UncategorizedWhy We Need Systematic Co-Creation Now More Than Ever Before

Systematic co-creation. Another concept for the leaders and managers to wrap their heads around.

I do believe, however, that this one is here to stay. It’s a concept that is probably going to establish firm, deep roots in the future of work.

At its core, systematic co-creation is involving all the stakeholders of a community towards solving a problem holistically. It’s about engaging each of their strengths and abilities to create mutual value.

These problems could be at an organizational level, a community level, national, and even global.

For instance, let’s say one branch of multinational faces the problem of lack of diversity in their workforce. For a global company, skewed diversity charts signal a blunt competitive edge. They’re not as competent or innovative as their competitors with truly diverse, worldly teams.

Instead of an organization coming up with a solution single-handedly, systematic co-creation would involve the coming together of the local government, NGOs or the civil sector and most importantly – the members of the community themselves – to address the problem in the most effective way possible.

Together, all these forces could create a sustainable human resources model whereby the company has a great pool of diverse, able community members to pull into their team, the NGOs and government can address unemployment or social issues and the people in the community have more job opportunities to explore.

Every party is systematically encouraged to bring its strengths to the table, and the solution ensures a win-win for everyone involved.



But do we really need another way of doing things?

Yes, we do. Here’s why we need systematic co-creation:

  • Problem-solving is different now

Problem-solving is no longer a linear process. People and societies have ever-evolving needs. They are more informed, exposed to influences and information, and more connected.

Every solution needs to be fresh, innovative, and agile. Putting the load of solving societal and global problems on just the public sector is no longer going to cut it.

  • We’re wasting so much human potential 

Unutilized human potential is quite different from unemployment. People can be employed and take home a paycheck and still not be utilizing even a tenth of their potential.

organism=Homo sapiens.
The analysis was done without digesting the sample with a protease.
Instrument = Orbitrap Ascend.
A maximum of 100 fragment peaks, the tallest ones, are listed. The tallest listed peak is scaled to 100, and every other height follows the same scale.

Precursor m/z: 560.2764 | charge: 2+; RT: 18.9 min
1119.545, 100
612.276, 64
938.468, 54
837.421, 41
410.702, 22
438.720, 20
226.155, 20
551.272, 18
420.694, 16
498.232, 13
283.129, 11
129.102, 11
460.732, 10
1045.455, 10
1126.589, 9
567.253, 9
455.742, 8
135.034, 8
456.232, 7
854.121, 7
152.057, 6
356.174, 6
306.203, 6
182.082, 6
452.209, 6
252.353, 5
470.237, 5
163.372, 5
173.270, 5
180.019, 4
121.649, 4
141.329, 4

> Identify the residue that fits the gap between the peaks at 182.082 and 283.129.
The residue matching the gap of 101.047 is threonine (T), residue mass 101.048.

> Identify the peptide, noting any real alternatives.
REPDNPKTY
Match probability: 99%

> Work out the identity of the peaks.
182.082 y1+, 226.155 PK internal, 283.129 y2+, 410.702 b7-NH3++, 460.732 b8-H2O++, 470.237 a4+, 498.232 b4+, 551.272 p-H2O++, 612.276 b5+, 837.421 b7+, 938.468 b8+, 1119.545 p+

With global goals like the UN SDG, this is not a time for human potential to go unused. Whether it’s working with the unemployed or the people in glass buildings that are crunching numbers and delivering PowerPoints and going home unfulfilled, systematic co-creation can be a great way to activate people to take charge of a mission and tap into their true potential.

  • It’s a sustainable model 

Governments all over the world are struggling to manage their people and resources optimally.

Turning to a method that allows them to share their burden and make other members of the community responsible for driving change with them is undeniably helpful.

It makes problem-solving more sustainable, responsible, and holistic.

Now, all of this sounds great in theory, but…

How do we create an environment for systematic co-creation? 

  • Change rigid mindsets 

Even the most powerful tools are useless in the hands of those who don’t know how to use them.

From my years of experience, I have learned that the public sector especially needs to open up to the idea of a more open style of innovation.

Systematic co-creation is perhaps harder work than running a campaign that scratches the surface of the problem, but the long-term results are too significant to ignore.

The veterans and fresh blood alike need to come together and acknowledge the power of working with the whole community they are serving to solve a problem.

  • Get buy-in at every level

Within the private sector, systematic co-creation is going to need buy-in. There will need to be torch-bearers and trail-blazers who believe in the power of the method.

For systematic co-creation to work, implementation is just as crucial as the ideation and planning. Once again, the application of the solution, too, needs to involve everyone, so that the value-creation cycle doesn’t break.

With all the work that we have been doing in the global mobility sector, it’s pretty clear that the solutions to our biggest global issues lie in collaboration.

Global companies have a huge impact on the countries and communities that they operate in. They have the power to drive change as much as the public sector and policy-makers do.

As we work with some of these changemakers to build robust, diverse and happy workforces worldwide, I can’t help but think of the bigger picture.

I can’t help but imagine the capabilities of a diverse, able team when immersed in systematic co-creation to solve problems that are much bigger than them.

Just one more reason we need people to thrive, no matter where in the world they choose to live and work.

What are your thoughts? Is systematic co-creation the way forward? Do you see yourself or your company making an impact in a mutual-value economy?